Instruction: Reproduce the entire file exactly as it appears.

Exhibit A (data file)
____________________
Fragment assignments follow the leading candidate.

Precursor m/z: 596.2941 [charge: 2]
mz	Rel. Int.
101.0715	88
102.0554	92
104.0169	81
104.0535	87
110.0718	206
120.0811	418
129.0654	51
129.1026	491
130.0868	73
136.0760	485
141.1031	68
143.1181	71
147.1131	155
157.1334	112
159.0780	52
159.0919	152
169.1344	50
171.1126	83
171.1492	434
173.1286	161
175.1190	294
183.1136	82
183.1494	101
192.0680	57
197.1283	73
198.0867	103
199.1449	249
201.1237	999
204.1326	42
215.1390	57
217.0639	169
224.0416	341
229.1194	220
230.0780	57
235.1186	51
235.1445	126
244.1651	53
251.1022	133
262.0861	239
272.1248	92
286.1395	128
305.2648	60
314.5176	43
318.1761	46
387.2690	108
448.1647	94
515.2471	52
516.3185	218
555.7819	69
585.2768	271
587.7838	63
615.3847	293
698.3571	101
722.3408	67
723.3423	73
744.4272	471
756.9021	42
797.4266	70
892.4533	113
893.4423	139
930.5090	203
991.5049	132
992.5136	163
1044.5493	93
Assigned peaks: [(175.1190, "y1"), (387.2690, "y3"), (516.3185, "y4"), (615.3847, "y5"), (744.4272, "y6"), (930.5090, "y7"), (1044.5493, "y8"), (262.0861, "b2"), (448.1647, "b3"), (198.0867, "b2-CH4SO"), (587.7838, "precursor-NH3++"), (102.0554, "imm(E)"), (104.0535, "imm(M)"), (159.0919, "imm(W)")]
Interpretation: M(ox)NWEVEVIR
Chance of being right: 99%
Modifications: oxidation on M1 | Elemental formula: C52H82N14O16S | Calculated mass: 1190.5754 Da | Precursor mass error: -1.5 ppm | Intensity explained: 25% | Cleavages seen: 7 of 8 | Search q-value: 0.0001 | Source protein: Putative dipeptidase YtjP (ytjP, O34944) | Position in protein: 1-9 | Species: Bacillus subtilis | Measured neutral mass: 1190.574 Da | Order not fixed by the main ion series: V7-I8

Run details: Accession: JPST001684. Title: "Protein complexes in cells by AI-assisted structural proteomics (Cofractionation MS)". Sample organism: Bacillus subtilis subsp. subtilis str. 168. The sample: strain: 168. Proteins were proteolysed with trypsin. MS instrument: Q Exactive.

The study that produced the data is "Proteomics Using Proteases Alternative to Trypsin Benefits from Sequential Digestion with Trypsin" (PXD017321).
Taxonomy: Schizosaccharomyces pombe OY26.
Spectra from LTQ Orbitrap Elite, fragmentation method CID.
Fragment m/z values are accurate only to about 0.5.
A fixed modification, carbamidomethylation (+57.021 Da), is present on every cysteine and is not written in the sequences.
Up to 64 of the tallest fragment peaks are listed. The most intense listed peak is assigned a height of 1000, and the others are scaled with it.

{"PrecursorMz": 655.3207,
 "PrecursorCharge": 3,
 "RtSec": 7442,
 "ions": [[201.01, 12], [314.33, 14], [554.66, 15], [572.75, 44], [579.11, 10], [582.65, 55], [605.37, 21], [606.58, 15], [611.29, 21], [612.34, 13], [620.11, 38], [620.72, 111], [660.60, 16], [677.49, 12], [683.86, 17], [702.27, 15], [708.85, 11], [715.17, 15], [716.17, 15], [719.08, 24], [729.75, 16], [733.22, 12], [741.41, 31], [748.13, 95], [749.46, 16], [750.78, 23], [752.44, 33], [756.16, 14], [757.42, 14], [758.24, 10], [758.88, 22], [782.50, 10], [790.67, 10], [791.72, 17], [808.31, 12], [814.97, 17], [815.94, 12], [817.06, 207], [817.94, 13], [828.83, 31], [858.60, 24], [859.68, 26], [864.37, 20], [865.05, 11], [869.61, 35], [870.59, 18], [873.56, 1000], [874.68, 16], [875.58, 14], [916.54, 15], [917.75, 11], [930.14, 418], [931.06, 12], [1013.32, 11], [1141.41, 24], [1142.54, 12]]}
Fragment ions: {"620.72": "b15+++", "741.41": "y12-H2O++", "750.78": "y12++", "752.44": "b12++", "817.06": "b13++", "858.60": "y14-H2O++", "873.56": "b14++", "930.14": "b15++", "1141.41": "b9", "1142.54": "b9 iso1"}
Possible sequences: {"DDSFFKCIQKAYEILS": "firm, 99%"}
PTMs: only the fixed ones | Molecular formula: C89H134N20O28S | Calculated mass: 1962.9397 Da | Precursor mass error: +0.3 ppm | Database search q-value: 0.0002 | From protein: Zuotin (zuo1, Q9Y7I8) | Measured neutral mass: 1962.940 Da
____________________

Fragment assignments follow the leading candidate.

Precursor m/z: 596.2941 [charge: 2]
mz	Rel. Int.
101.0715	88
102.0554	92
104.0169	81
104.0535	87
110.0718	206
120.0811	418
129.0654	51
129.1026	491
130.0868	73
136.0760	485
141.1031	68
143.1181	71
147.1131	155
157.1334	112
159.0780	52
159.0919	152
169.1344	50
171.1126	83
171.1492	434
173.1286	161
175.1190	294
183.1136	82
183.1494	101
192.0680	57
197.1283	73
198.0867	103
199.1449	249
201.1237	999
204.1326	42
215.1390	57
217.0639	169
224.0416	341
229.1194	220
230.0780	57
235.1186	51
235.1445	126
244.1651	53
251.1022	133
262.0861	239
272.1248	92
286.1395	128
305.2648	60
314.5176	43
318.1761	46
387.2690	108
448.1647	94
515.2471	52
516.3185	218
555.7819	69
585.2768	271
587.7838	63
615.3847	293
698.3571	101
722.3408	67
723.3423	73
744.4272	471
756.9021	42
797.4266	70
892.4533	113
893.4423	139
930.5090	203
991.5049	132
992.5136	163
1044.5493	93
Assigned peaks: [(175.1190, "y1"), (387.2690, "y3"), (516.3185, "y4"), (615.3847, "y5"), (744.4272, "y6"), (930.5090, "y7"), (1044.5493, "y8"), (262.0861, "b2"), (448.1647, "b3"), (198.0867, "b2-CH4SO"), (587.7838, "precursor-NH3++"), (102.0554, "imm(E)"), (104.0535, "imm(M)"), (159.0919, "imm(W)")]
Interpretation: M(ox)NWEVEVIR
Chance of being right: 99%
Modifications: oxidation on M1 | Elemental formula: C52H82N14O16S | Calculated mass: 1190.5754 Da | Precursor mass error: -1.5 ppm | Intensity explained: 25% | Cleavages seen: 7 of 8 | Search q-value: 0.0001 | Source protein: Putative dipeptidase YtjP (ytjP, O34944) | Position in protein: 1-9 | Species: Bacillus subtilis | Measured neutral mass: 1190.574 Da | Order not fixed by the main ion series: V7-I8

Run details: Accession: JPST001684. Title: "Protein complexes in cells by AI-assisted structural proteomics (Cofractionation MS)". Sample organism: Bacillus subtilis subsp. subtilis str. 168. The sample: strain: 168. Proteins were proteolysed with trypsin. MS instrument: Q Exactive.

The study that produced the data is "Proteomics Using Proteases Alternative to Trypsin Benefits from Sequential Digestion with Trypsin" (PXD017321).
Taxonomy: Schizosaccharomyces pombe OY26.
Spectra from LTQ Orbitrap Elite, fragmentation method CID.
Fragment m/z values are accurate only to about 0.5.
A fixed modification, carbamidomethylation (+57.021 Da), is present on every cysteine and is not written in the sequences.
Up to 64 of the tallest fragment peaks are listed. The most intense listed peak is assigned a height of 1000, and the others are scaled with it.

{"PrecursorMz": 655.3207,
 "PrecursorCharge": 3,
 "RtSec": 7442,
 "ions": [[201.01, 12], [314.33, 14], [554.66, 15], [572.75, 44], [579.11, 10], [582.65, 55], [605.37, 21], [606.58, 15], [611.29, 21], [612.34, 13], [620.11, 38], [620.72, 111], [660.60, 16], [677.49, 12], [683.86, 17], [702.27, 15], [708.85, 11], [715.17, 15], [716.17, 15], [719.08, 24], [729.75, 16], [733.22, 12], [741.41, 31], [748.13, 95], [749.46, 16], [750.78, 23], [752.44, 33], [756.16, 14], [757.42, 14], [758.24, 10], [758.88, 22], [782.50, 10], [790.67, 10], [791.72, 17], [808.31, 12], [814.97, 17], [815.94, 12], [817.06, 207], [817.94, 13], [828.83, 31], [858.60, 24], [859.68, 26], [864.37, 20], [865.05, 11], [869.61, 35], [870.59, 18], [873.56, 1000], [874.68, 16], [875.58, 14], [916.54, 15], [917.75, 11], [930.14, 418], [931.06, 12], [1013.32, 11], [1141.41, 24], [1142.54, 12]]}
Fragment ions: {"620.72": "b15+++", "741.41": "y12-H2O++", "750.78": "y12++", "752.44": "b12++", "817.06": "b13++", "858.60": "y14-H2O++", "873.56": "b14++", "930.14": "b15++", "1141.41": "b9", "1142.54": "b9 iso1"}
Possible sequences: {"DDSFFKCIQKAYEILS": "firm, 99%"}
PTMs: only the fixed ones | Molecular formula: C89H134N20O28S | Calculated mass: 1962.9397 Da | Precursor mass error: +0.3 ppm | Database search q-value: 0.0002 | From protein: Zuotin (zuo1, Q9Y7I8) | Measured neutral mass: 1962.940 Da